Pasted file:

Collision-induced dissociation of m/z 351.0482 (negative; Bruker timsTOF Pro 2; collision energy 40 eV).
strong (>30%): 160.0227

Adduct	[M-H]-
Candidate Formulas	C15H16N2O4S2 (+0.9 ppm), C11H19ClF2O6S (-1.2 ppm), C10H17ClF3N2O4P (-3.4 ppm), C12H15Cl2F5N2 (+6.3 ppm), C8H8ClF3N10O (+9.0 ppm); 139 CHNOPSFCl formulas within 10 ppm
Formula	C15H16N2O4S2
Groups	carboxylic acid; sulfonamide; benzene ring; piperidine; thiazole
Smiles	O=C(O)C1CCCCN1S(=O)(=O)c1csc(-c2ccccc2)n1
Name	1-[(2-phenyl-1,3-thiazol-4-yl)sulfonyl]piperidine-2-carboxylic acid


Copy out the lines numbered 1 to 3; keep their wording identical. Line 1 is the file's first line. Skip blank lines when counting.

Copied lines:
Collision-induced dissociation of m/z 351.0482 (negative; Bruker timsTOF Pro 2; collision energy 40 eV).
strong (>30%): 160.0227

Adduct	[M-H]-